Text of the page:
Mary Hardy project

This undertaking has so far taken nearly 30 years of continuous research and writing by Margaret Bird. In 1988 she asked Mary Hardy’s descendants, none of whom she knew, if she might work on their ancestor’s diary with a view to publication of the whole manuscript. She was convinced there was material in the yellowing pages worth bringing to a wide audience.

Those expectations have been fully realised. No one knew at the time how long the diary was, and how strenuous the work would prove. Adding to the load, in 1992 Jeremy Cozens-Hardy showed her the diary of the apprentice Henry Raven, which until then had lain undiscovered.

Some of the research process is described in the pages under Sources. There is more to do, for while the 39 chapters of Mary Hardy and her World  have already been written they still have to be prepared for publication.

Only when the transcription and editing of the diary texts had been finished did it become evident that at 573,000 words the manuscripts of Mary Hardy and Henry Raven total, in number of words, something approaching the length of the Old Testament of the Bible (which, in the King James version, has 609,000 words).

The wherry Albion's crew

The volunteer skipper and mate of the wherry Albion, Chris Shallcross and Peter Wagstaff, greet members at the start of a day’s sailing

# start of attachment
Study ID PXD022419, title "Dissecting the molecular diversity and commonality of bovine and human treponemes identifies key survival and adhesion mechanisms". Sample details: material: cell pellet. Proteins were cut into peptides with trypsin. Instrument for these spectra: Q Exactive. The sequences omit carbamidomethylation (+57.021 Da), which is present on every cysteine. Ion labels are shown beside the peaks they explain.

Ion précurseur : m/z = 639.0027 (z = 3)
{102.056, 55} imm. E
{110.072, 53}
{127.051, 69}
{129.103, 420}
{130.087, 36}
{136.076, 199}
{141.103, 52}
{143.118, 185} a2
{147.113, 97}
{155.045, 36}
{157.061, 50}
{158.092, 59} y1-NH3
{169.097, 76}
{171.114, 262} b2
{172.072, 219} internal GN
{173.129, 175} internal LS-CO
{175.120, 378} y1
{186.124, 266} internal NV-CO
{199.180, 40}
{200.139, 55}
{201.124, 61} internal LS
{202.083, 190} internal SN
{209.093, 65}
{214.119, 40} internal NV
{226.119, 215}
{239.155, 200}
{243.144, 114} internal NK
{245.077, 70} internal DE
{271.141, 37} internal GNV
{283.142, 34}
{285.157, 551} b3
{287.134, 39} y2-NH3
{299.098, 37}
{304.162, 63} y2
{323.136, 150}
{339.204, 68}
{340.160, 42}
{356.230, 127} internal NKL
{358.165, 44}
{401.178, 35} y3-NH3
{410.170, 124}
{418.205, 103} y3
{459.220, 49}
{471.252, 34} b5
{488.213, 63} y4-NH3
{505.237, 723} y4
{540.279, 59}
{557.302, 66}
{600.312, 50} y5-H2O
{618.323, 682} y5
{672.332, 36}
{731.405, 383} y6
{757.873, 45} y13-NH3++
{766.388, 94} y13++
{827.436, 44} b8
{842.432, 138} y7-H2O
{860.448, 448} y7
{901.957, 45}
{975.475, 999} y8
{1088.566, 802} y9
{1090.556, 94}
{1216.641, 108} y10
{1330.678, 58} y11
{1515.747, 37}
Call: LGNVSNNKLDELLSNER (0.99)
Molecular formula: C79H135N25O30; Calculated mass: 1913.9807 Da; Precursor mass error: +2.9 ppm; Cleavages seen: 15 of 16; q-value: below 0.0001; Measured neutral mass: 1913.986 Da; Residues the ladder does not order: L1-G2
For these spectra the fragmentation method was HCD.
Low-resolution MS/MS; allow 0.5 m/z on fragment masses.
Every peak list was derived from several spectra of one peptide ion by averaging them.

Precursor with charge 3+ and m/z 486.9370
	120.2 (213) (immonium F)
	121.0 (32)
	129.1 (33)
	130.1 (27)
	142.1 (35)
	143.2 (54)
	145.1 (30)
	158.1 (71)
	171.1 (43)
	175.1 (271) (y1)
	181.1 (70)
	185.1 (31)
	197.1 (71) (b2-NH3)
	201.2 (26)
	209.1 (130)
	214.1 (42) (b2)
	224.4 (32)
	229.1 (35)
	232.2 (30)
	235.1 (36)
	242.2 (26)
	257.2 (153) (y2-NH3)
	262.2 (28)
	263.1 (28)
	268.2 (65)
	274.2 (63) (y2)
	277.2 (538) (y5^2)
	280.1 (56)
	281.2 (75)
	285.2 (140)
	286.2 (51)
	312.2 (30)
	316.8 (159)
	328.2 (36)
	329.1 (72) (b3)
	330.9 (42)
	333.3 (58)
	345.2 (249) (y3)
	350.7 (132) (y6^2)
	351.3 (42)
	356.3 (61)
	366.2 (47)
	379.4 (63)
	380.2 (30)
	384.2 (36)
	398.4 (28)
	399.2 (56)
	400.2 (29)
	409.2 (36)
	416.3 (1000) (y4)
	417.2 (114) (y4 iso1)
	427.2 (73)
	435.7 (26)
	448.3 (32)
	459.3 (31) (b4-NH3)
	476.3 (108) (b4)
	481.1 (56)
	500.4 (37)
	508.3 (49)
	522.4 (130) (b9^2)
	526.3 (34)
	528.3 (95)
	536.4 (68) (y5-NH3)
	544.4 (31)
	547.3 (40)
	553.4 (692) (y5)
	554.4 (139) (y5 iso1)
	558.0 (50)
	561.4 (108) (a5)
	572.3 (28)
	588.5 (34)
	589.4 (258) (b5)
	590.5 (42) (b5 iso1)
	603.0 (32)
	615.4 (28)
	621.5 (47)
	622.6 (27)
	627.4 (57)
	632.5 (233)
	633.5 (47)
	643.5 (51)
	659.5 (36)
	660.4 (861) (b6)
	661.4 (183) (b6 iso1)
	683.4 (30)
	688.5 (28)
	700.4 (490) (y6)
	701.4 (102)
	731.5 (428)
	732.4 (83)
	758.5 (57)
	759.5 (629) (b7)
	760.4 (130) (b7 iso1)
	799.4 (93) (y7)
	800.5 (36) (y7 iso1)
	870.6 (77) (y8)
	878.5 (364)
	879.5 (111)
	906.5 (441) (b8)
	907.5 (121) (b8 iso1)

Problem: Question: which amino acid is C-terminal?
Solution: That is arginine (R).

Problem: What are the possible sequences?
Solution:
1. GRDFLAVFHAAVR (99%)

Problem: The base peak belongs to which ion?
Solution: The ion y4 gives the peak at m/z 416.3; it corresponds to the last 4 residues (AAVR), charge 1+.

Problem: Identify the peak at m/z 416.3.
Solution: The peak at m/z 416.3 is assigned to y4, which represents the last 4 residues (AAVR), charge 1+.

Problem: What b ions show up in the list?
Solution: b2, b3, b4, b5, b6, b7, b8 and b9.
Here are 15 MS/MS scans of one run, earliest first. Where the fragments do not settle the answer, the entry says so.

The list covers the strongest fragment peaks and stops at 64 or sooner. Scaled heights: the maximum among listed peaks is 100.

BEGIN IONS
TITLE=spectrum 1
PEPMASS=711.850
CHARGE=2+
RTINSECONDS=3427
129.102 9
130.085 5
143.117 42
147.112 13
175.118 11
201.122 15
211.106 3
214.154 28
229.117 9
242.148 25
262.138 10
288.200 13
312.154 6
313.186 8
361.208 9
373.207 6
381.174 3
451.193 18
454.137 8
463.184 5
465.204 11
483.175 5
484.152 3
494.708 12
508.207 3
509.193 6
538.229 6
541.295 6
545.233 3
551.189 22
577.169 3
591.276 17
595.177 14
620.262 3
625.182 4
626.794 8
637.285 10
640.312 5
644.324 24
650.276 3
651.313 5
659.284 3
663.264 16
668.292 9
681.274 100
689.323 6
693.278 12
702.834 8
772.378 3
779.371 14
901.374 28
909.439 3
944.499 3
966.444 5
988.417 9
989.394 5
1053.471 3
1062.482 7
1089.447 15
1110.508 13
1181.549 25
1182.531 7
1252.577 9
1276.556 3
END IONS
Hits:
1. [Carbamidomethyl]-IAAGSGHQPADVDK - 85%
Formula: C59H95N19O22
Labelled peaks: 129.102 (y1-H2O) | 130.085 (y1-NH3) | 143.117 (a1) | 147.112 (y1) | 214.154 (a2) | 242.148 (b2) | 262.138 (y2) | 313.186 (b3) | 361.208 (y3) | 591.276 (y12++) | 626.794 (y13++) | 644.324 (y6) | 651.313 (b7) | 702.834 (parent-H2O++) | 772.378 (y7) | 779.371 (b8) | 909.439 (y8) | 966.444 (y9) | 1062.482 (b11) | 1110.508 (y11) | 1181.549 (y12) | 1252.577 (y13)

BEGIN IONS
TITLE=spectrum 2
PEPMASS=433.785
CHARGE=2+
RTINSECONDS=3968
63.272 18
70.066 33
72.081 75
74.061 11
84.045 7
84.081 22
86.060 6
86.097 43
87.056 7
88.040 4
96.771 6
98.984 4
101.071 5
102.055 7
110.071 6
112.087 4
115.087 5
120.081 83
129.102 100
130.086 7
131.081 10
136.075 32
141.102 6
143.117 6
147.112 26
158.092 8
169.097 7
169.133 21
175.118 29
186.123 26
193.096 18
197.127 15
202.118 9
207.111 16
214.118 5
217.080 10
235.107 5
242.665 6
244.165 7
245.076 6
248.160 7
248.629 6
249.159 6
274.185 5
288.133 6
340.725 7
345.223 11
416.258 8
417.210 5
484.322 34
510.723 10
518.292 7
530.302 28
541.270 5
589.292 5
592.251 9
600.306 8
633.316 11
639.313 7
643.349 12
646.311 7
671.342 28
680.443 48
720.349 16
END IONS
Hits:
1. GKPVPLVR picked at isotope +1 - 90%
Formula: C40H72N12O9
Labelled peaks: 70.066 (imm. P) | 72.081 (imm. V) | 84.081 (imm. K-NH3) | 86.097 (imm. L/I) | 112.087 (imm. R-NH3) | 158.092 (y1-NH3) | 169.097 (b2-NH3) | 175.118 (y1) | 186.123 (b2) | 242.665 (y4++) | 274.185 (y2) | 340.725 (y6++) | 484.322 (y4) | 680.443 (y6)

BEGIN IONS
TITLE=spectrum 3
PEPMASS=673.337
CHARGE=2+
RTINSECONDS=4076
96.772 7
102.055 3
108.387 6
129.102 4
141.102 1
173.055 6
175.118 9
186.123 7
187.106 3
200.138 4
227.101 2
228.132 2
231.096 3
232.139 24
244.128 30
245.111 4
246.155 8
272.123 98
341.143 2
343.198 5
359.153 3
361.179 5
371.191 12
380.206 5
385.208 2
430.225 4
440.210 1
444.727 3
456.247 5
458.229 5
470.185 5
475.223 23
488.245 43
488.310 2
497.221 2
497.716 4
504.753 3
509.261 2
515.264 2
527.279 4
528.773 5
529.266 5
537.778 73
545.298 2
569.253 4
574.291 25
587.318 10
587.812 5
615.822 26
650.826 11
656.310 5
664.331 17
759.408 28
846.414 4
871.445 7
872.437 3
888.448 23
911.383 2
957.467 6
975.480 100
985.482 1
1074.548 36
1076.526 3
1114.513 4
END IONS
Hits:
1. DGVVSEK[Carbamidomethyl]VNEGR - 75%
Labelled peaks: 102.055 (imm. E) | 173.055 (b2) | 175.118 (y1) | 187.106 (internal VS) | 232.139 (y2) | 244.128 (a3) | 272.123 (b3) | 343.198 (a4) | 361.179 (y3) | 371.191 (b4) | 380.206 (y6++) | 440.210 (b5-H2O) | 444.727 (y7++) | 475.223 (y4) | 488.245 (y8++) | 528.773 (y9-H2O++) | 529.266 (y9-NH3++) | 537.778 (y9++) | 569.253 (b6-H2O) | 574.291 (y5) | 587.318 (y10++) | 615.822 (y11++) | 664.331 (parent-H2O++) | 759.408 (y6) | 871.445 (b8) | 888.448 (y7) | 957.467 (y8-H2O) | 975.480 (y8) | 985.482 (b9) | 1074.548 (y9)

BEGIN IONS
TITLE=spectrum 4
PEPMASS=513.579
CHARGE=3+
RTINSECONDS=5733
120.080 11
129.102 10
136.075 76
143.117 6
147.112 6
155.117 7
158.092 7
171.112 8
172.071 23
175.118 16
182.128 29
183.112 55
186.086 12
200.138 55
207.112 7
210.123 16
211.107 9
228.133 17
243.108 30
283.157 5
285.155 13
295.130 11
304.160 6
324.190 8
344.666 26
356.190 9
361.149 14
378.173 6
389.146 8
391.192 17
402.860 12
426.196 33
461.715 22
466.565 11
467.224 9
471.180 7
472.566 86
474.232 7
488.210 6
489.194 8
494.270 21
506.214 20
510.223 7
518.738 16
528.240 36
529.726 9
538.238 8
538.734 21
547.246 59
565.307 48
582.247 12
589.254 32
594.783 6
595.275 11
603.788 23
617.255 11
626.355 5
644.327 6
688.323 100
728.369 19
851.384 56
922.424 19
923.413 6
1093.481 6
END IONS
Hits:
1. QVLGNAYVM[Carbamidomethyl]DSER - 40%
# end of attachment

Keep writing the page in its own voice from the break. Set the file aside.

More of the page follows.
Frolics, divining rods and real ale

While much of the research took place in libraries and record offices, a large part was undertaken in the field and on the water.

The 101 public houses, both licensed and some now unlicensed (listed in Volume 2’s Gazetteer), were visited and where possible sampled—many times. The walking tours, expeditions and working parties of specialist groups were of equal importance.

Doing as well as thinking is required in the pursuit of the past. Taking part with others helped to forge a link with Mary Hardy’s experiences:

Some of the most exhilarating moments of the project took place in unlikely settings:

  • the morning in the Public Record Office when realisation dawned that William Hardy had served for years in the Excise (something erased from the family memory)
  • the sense of awe when the divining rods spun forcefully in both hands while tracing underground watercourses in the Letheringsett brewery yard
  • the sound of the release of the rush of water from the leat onto the waterwheel at Gunton Park Sawmill
  • watching the yeast head working strongly in the fermenting tun in real-ale craft breweries
  • the powerful pull from tiller and sheet as Albion heeled in the gale

The contribution of others

Much of the writing owes its richness to the musings and discoveries of others, such as the volunteers in the societies listed under Links. It has been a team effort. Profound gratitude is paid here, and in the books, to countless enthusiasts eager to pass on their knowledge of their patch.

Particular acknowledgment is made to Mary Hardy’s descendants, the members of the extended Cozens-Hardy family. They have long been the custodians of the family papers, as described under Private archives. Before the Diary volumes were published in 2013 they had to endure 25 years of wondering when some evident results would be produced after all the consultations and borrowings.

Many who helped did not live to see publication. They especially are remembered.